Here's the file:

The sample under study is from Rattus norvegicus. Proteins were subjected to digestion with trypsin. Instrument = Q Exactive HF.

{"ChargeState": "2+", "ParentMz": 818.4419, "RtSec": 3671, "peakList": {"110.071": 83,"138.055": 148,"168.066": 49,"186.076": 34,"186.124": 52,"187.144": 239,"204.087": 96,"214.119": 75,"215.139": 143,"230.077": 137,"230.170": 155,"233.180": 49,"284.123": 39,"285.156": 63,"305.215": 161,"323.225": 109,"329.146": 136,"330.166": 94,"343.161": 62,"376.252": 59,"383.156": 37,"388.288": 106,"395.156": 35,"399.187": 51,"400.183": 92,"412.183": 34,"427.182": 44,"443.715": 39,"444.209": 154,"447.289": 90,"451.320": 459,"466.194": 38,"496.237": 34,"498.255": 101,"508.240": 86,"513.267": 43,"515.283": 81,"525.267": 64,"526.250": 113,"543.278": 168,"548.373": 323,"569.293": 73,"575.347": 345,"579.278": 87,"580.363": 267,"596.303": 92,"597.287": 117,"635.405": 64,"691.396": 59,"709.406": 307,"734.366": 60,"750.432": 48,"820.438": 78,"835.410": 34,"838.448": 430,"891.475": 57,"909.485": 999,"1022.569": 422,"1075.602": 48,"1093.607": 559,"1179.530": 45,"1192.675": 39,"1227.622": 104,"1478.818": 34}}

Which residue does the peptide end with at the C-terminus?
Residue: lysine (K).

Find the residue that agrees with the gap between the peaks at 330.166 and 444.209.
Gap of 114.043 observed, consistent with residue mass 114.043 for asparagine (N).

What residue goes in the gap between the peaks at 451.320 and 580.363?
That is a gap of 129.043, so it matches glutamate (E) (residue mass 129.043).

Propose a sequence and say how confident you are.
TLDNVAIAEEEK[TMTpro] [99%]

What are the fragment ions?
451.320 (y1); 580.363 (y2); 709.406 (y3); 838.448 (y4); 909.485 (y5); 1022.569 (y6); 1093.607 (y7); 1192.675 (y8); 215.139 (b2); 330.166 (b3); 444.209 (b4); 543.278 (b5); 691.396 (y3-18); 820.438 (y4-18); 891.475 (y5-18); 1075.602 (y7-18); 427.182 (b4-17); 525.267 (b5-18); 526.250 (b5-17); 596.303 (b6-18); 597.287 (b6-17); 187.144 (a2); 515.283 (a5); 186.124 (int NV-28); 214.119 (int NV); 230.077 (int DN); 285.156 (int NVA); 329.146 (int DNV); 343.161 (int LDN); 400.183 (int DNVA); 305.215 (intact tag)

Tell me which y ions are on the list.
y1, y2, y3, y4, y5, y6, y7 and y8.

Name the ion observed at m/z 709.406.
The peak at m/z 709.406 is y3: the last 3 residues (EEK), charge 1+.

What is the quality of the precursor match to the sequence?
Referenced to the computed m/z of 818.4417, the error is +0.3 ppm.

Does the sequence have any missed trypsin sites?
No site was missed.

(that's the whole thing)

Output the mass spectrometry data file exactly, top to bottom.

The sample under study is from Rattus norvegicus. Proteins were subjected to digestion with trypsin. Instrument = Q Exactive HF.

{"ChargeState": "2+", "ParentMz": 818.4419, "RtSec": 3671, "peakList": {"110.071": 83,"138.055": 148,"168.066": 49,"186.076": 34,"186.124": 52,"187.144": 239,"204.087": 96,"214.119": 75,"215.139": 143,"230.077": 137,"230.170": 155,"233.180": 49,"284.123": 39,"285.156": 63,"305.215": 161,"323.225": 109,"329.146": 136,"330.166": 94,"343.161": 62,"376.252": 59,"383.156": 37,"388.288": 106,"395.156": 35,"399.187": 51,"400.183": 92,"412.183": 34,"427.182": 44,"443.715": 39,"444.209": 154,"447.289": 90,"451.320": 459,"466.194": 38,"496.237": 34,"498.255": 101,"508.240": 86,"513.267": 43,"515.283": 81,"525.267": 64,"526.250": 113,"543.278": 168,"548.373": 323,"569.293": 73,"575.347": 345,"579.278": 87,"580.363": 267,"596.303": 92,"597.287": 117,"635.405": 64,"691.396": 59,"709.406": 307,"734.366": 60,"750.432": 48,"820.438": 78,"835.410": 34,"838.448": 430,"891.475": 57,"909.485": 999,"1022.569": 422,"1075.602": 48,"1093.607": 559,"1179.530": 45,"1192.675": 39,"1227.622": 104,"1478.818": 34}}

Which residue does the peptide end with at the C-terminus?
Residue: lysine (K).

Find the residue that agrees with the gap between the peaks at 330.166 and 444.209.
Gap of 114.043 observed, consistent with residue mass 114.043 for asparagine (N).

What residue goes in the gap between the peaks at 451.320 and 580.363?
That is a gap of 129.043, so it matches glutamate (E) (residue mass 129.043).

Propose a sequence and say how confident you are.
TLDNVAIAEEEK[TMTpro] [99%]

What are the fragment ions?
451.320 (y1); 580.363 (y2); 709.406 (y3); 838.448 (y4); 909.485 (y5); 1022.569 (y6); 1093.607 (y7); 1192.675 (y8); 215.139 (b2); 330.166 (b3); 444.209 (b4); 543.278 (b5); 691.396 (y3-18); 820.438 (y4-18); 891.475 (y5-18); 1075.602 (y7-18); 427.182 (b4-17); 525.267 (b5-18); 526.250 (b5-17); 596.303 (b6-18); 597.287 (b6-17); 187.144 (a2); 515.283 (a5); 186.124 (int NV-28); 214.119 (int NV); 230.077 (int DN); 285.156 (int NVA); 329.146 (int DNV); 343.161 (int LDN); 400.183 (int DNVA); 305.215 (intact tag)

Tell me which y ions are on the list.
y1, y2, y3, y4, y5, y6, y7 and y8.

Name the ion observed at m/z 709.406.
The peak at m/z 709.406 is y3: the last 3 residues (EEK), charge 1+.

What is the quality of the precursor match to the sequence?
Referenced to the computed m/z of 818.4417, the error is +0.3 ppm.

Does the sequence have any missed trypsin sites?
No site was missed.